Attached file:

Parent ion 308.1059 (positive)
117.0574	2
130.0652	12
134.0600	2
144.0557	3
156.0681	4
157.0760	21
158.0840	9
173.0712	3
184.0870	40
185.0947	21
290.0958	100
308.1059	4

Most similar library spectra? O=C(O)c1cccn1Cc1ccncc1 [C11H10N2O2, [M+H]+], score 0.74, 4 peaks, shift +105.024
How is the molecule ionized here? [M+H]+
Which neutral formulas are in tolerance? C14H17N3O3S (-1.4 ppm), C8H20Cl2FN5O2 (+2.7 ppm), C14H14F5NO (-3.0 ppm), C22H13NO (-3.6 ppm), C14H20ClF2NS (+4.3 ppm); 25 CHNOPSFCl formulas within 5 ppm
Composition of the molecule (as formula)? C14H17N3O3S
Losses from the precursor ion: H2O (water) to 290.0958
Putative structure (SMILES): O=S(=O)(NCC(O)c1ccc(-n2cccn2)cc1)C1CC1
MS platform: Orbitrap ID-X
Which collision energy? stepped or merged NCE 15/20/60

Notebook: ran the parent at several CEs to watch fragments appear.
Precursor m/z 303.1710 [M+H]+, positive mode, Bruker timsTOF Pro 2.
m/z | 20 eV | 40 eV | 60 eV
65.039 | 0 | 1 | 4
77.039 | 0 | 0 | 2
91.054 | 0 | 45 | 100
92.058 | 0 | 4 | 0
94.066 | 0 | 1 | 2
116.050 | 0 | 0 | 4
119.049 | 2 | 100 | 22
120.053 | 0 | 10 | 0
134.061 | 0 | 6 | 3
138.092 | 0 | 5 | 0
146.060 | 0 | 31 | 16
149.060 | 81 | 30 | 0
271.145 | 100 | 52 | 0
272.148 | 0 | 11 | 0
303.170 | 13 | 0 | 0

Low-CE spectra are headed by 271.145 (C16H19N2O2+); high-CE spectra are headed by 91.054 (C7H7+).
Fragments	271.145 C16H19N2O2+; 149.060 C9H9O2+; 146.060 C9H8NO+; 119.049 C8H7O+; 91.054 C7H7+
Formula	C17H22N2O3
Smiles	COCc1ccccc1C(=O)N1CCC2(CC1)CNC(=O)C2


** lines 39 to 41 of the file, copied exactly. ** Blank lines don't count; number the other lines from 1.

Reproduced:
303.170 | 13 | 0 | 0

Low-CE spectra are headed by 271.145 (C16H19N2O2+); high-CE spectra are headed by 91.054 (C7H7+).
Fragments	271.145 C16H19N2O2+; 149.060 C9H9O2+; 146.060 C9H8NO+; 119.049 C8H7O+; 91.054 C7H7+